Mr.B
mrb1977
Posted: Wednesday, February 04, 2009 7:15:15 PM
Rank: Newbie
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Joined: 3/5/2007
Posts: 0
Location: Albany, ny
klandin wrote:
No I have not, but I was just reading about it in the alumni news letter that I recieved in the mail yesterday.

Could we have crossed paths? I used to live in Schenectady.


Keith,
I just moved to the Albany area this year, did you work in the Schenectady school system? I teach at a school south of Albany, that is noted for using allot of snow days. Mr.B
Jack Grube
Posted: Thursday, February 05, 2009 5:33:30 PM
Rank: Advanced Member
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Joined: 12/28/2005
Posts: 0
Location: New Hampshire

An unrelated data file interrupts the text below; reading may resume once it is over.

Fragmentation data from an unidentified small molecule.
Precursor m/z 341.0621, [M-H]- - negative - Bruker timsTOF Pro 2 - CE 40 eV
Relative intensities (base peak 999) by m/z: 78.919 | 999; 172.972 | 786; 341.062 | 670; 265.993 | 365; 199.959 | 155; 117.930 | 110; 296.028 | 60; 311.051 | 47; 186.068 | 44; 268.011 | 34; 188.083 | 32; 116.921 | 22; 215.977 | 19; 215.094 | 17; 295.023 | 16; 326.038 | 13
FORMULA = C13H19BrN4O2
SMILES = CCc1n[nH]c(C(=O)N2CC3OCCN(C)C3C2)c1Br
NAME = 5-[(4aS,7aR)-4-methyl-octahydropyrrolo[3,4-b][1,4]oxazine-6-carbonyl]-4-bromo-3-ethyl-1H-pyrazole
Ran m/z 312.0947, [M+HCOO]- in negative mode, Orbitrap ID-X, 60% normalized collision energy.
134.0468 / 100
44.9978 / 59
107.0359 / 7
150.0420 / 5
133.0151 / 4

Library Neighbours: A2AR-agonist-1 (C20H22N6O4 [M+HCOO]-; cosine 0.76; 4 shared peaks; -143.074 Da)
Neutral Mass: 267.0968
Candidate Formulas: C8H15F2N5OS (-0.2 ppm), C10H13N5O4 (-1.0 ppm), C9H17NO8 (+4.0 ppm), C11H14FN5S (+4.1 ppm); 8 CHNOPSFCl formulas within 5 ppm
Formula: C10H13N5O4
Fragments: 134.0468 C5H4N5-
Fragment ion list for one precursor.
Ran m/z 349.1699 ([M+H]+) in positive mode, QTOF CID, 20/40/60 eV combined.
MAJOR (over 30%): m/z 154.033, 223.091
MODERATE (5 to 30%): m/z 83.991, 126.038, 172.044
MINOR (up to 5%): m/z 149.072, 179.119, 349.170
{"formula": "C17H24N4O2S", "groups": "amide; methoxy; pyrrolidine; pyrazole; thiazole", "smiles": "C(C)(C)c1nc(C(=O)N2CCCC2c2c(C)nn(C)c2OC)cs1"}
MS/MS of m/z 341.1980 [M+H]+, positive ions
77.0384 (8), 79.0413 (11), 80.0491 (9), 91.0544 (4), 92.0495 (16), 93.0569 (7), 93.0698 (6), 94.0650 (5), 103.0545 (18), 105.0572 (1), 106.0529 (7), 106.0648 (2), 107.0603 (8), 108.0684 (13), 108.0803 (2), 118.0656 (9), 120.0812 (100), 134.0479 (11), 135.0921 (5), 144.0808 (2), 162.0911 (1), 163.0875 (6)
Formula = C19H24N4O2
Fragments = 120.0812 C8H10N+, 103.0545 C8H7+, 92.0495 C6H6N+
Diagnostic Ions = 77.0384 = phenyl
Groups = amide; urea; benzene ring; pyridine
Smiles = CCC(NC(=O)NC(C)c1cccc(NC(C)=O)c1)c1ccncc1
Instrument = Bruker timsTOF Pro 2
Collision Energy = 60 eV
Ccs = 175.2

Jacob:

I left the wood shop 1 1/2 years ago and accepted the Director of Career and Technical Education position at our school. I loved the wood shop but thought I could have a much greater impact on our programs as Director. It might be an easier certification given your background. I am amazed with the number of CTE Directors who don't have an IA background. We need more people who think like us in leadership roles.

Jack Grube
Pinkerton Academy
Derry, NH
Mike Walsh
Posted: Friday, February 06, 2009 1:12:40 PM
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Joined: 9/13/2006
Posts: 0
Location: Allegan MI
Jack

You have hit the biggest problem all Career Tech teachers have. A Vocational Director, who had been an Earth Science teacher the year before, asked me "I need a welding teacher - does he need to know anything special ?" (Ya mean -- like how to weld ?) In three years he demolished a strong program.